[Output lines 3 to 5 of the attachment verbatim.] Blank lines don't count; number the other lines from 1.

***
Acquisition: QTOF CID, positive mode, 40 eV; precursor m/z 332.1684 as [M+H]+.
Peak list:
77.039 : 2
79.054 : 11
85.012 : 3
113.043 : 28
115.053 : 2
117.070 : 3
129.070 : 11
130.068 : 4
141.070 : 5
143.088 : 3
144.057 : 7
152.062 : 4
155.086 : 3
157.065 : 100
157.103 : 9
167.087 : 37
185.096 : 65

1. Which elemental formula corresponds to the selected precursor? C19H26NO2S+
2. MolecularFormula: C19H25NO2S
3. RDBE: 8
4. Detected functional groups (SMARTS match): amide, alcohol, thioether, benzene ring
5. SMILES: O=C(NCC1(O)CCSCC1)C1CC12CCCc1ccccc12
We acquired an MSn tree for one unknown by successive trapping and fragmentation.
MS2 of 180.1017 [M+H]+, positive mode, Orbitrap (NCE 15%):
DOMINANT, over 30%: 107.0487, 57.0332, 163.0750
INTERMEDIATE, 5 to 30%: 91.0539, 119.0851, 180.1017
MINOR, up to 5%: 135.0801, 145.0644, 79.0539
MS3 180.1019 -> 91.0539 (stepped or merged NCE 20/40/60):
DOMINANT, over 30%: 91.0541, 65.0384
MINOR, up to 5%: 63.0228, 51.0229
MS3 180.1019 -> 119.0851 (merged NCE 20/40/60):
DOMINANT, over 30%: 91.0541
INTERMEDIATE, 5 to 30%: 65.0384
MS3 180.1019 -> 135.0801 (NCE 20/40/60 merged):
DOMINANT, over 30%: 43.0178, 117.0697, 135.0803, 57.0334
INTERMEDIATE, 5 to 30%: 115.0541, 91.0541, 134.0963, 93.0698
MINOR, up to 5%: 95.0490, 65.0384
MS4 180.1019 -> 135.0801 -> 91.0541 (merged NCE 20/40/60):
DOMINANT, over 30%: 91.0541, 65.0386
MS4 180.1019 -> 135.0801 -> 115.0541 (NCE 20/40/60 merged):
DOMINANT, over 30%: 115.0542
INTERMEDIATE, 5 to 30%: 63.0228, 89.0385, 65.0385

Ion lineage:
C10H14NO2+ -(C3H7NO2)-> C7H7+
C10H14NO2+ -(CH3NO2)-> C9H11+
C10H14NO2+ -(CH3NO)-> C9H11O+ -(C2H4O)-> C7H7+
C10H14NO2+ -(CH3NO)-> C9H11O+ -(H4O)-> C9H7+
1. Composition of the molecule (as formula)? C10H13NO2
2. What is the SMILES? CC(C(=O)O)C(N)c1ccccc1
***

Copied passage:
77.039 : 2
79.054 : 11
85.012 : 3